26 Life and Letters of Francis Galton.
We can here only afford space for one letter of interest, that from Speke of February 26th, 1863; it indicates the growing feeling between Speke and Burton and at the same time the difficulties that Galton had to encounter.
°' My reports will be sent from Khar- GosVOKORO 26 February /63
toum as soon as we arrive there. 5 (to be posted on arrival at [Khartoum'.]
14° 30' N. Lat. Head winds keep us back.)
MY DEAR GALTON
Petherick has shown me a paper of the R. G. Society by which I infer you wrote me a letter suspecting the V. N'yanza to be the source of the Congo or perhaps one of Du Chaillu's rivers because a river was made to run both in and out of it. I fear you did not receive the letter I wrote from Madeira after reading Burton's journal in the Society's volumes, else you could not have supposed so, for in addition to the fact that every Arab knew the 'Kiuiva' river ran out of the Lake and told us they supposed the Lake to be the source of the Jub, every Arab had heard of the vessels on the Nile though Burton tried to hide these matters from the public; I suppose to excuse himself for not visiting the N'yauza. I can only say it is a pity my geographical papers read before the Society were not put into the Society's Journal in preference to Burton's papers, which were not read and therefore not commented on, for that alone has put everybody wrong. Burton's geography was merely a copy of my unfinished original maps, left open until I reached England for further information. Burton wanted me to instruct him, acknowledging that he knew nothing of the typographical features of a country. He could not have written one word unless I had instructed him, but he gave up his lessons too soon, imagined largely on the nucleus I gave him and fell into error accordingly. -You will find all the information you require upon this journey in my reports, so I will now open a new project to you for crossing Africa from East to West following as close as possible upon the line of the Equator; for unless I do it, it will not be done this century. It can be done easily enough on a large scale and with a power of money, but not as I have been travelling at the beck and call of every chief that falls in the way. This is the sum total of my requirements, provided the Govt. is enlightened enough to accept it, which is doubtful we know : Four men of science as captains to 400 negroes, half Crue men from the West Coast, and the other half from Zanzibar, all hands to be furnished with carbines. I should then want a vessel to visit Venice and pick up boats, pass round the West Coast for Crue men, and continue to Zanzibar where the vessel would wait until I commenced the march and then return by the Cape to the mouth of the Congo, where it would await my arrival and convey the 400 men to their respective homes. But this is not all, for I should require another vessel to go up the Nile and form a depot at Gondokoro. The rest you can imagine. With one word more, I will close my letter and I tell it to you as an overseer to the Society-I firmly believe I should have reached this one year ago and at 719 less expense, if my projects for the journey had been promptly attended to. I asked for leave and money 12 months before starting in order that I might form two Depots in the interior, but I neither got my leave nor the money until 2 months or so before I started, and therefore could only form one Depot in advance. That has been the root of my disasters and delay-but `all's well that ends well,' and there is an end of it, only let the warning be a caution for the future. How I should have rejoiced to receive your letter, but nothing has reached me, not even a letter of advice from Rigby, which announced the departure of some letters and a boat of delicacies sent by kind friend Rigby. And now old Galton with Grant's best wishes and my own to yourself and Wife, believe me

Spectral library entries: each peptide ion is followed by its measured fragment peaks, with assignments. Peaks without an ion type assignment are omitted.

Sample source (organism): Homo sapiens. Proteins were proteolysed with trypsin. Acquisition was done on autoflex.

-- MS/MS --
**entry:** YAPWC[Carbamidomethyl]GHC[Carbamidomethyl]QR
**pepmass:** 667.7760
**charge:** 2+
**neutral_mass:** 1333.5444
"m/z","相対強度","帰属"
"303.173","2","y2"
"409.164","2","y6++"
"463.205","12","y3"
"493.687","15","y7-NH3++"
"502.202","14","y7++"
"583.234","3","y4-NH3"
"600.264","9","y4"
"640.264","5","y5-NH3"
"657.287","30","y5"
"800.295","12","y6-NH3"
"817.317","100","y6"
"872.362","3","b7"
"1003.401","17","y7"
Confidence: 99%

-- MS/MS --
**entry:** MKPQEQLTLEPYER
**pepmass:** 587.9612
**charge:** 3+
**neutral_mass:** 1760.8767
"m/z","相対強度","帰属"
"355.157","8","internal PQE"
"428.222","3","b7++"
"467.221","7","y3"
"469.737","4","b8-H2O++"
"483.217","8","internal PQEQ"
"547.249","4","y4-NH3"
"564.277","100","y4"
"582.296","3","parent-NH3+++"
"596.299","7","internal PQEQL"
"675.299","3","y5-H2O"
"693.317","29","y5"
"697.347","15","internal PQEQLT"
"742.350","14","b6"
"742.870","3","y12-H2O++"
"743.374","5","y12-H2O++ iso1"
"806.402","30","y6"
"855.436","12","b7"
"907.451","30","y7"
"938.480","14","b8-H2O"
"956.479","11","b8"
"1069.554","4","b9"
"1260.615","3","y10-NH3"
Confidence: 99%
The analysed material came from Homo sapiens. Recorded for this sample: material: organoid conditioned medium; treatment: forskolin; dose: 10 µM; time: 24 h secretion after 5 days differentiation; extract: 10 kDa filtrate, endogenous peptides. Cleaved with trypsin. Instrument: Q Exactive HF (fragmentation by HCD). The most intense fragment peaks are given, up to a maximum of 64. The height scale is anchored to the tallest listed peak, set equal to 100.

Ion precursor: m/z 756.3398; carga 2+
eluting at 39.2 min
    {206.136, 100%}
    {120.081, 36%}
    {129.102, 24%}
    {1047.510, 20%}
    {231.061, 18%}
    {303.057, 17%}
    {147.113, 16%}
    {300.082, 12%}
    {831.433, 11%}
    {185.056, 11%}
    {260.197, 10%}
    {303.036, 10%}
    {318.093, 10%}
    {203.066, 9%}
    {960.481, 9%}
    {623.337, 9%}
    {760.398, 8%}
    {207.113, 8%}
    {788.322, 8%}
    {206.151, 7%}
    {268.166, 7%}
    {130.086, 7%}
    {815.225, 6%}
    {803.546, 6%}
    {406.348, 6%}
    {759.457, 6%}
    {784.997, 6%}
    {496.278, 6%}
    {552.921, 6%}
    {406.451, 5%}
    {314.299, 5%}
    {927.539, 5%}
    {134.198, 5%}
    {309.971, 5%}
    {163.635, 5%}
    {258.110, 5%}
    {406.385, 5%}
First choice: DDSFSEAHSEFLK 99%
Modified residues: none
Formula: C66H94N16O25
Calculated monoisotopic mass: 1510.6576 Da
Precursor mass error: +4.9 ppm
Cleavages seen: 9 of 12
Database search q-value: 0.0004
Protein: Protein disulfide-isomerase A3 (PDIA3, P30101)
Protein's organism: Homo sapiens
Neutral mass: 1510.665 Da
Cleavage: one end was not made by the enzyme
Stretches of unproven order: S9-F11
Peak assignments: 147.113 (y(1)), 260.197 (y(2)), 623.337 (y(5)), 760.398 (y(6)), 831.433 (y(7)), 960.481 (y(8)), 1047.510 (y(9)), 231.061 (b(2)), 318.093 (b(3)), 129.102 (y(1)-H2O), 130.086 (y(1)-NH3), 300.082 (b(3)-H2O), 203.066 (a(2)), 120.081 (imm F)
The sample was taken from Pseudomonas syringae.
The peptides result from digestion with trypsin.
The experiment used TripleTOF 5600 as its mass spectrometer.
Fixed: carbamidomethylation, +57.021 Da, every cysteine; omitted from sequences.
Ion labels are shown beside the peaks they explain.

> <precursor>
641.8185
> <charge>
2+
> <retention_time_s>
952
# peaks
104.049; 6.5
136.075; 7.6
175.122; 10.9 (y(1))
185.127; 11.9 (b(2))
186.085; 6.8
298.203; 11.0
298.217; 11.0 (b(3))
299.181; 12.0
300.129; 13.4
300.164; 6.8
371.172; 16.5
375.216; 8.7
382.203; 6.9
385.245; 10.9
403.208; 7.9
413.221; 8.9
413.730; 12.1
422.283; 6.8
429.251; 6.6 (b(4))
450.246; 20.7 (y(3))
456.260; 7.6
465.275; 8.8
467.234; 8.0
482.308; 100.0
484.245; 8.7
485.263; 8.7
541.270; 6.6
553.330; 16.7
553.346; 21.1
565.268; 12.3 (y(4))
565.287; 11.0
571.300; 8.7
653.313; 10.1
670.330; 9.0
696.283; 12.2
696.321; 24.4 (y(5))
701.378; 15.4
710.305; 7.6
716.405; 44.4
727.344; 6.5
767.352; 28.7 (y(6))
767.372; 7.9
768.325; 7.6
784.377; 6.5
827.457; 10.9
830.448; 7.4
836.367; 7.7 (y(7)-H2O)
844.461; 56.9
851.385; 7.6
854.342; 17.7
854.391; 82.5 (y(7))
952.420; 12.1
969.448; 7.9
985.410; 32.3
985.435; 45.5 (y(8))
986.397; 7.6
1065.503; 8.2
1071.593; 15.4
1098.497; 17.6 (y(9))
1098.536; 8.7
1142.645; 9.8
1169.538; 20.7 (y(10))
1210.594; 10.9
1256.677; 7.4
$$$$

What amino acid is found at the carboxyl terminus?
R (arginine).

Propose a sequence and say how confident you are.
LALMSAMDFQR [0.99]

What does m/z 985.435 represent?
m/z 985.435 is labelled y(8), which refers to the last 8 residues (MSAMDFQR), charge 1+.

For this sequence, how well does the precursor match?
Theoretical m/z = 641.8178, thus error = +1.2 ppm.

Yours ever sincerely H. SPEKE.
P.S. I have sent a map and several papers as I shall not be home in time to contribute to this year's Journal and I fancy it important this should have an early issue."
Let us pity "old Galton" as he read of those 400 men, each to be furnished with a carbine! That great journey, which would have antedated